Wednesday, December 28, 2005

A dream

On the way to the train station on Christmas morning, the car service driver asked me if Christmas is always on a Sunday. I explained that no, it's always on Dec. 25 so it changes, unlike Easter or Thanksgiving or Memorial Day, which are always on specific days of the week. This evolved into a conversation about holidays and religion... He asked me how people celebrate Christmas, and I explained it in my very secular way (family, food, and gifts, no mention of Jesus) and he told me about fasting during Ramadan, about how it makes him feel pure (he remarked that he can't even kiss his wife - at least, not with any intentions of it going any further.) He said it also reminds him of how the truly hungry feel, and of course theirs is a hunger without intent. It inspires him to give to the less fortunate. He told me the story of Abraham and his son Isaac, and how he prepared to sacrifice his son as God asked, but at the last minute was given a lamb to take Isaac's place. We then talked sheep - my mother raises sheep, and the driver had lived on a sheep farm in Jordan as a little boy.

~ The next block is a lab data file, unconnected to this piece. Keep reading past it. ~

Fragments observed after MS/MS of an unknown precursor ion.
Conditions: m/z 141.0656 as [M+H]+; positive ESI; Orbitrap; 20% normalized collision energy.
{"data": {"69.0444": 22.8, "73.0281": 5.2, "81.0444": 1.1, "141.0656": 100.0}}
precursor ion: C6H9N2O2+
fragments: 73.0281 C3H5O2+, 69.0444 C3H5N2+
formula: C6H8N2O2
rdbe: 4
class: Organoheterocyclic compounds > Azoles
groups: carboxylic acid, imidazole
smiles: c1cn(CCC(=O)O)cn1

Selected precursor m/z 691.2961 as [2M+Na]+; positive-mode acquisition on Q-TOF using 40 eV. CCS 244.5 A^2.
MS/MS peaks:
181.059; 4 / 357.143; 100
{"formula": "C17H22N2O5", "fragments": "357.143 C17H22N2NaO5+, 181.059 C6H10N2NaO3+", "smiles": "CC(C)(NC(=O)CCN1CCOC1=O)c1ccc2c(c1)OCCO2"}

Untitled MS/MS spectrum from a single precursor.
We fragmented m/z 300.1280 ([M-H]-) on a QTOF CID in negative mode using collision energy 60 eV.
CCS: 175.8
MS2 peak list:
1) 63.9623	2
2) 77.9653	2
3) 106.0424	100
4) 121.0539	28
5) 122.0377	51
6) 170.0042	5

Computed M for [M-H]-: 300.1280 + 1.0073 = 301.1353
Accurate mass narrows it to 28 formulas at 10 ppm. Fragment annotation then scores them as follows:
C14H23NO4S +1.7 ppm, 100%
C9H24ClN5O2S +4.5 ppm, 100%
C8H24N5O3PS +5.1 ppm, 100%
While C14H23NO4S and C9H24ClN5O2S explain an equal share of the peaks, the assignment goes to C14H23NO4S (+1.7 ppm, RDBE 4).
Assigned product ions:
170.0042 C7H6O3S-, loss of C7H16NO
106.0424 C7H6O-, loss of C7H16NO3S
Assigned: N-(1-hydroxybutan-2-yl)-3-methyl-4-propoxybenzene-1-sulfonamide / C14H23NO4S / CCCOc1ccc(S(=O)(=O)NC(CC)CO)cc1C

It was a good conversation, and a nice way to start Christmas Day. It's the world I want to live in, a world where different people are curious about and respectful of each others' faiths and lifestyles and peacefully co-exist.

In my Brooklyn bubble, I do live in that world, to some extent. One Martin Luther King Day years ago, the former Unitarian minister reflected on MLK's "I have a dream" speech with his own similar hope, for a world in which people of all religions and cultures live side-by-side, learning and sharing and not judging. And then he paused and said that here in Brooklyn, we have gotten pretty damn close. It's one of the most diverse boroughs (or cities, taken separately) in both culture and religion. Sometimes I look around the subway car and think that my more sheltered relatives (some of whom have never left their upstate counties) would be amazed at the different types of people sitting there in one small space. If you tried to replicate it on tv, you'd likely be accused of being too overtly "politically correct," of creating something fake for dramatic impact, like a carefully balanced Bennetton ad.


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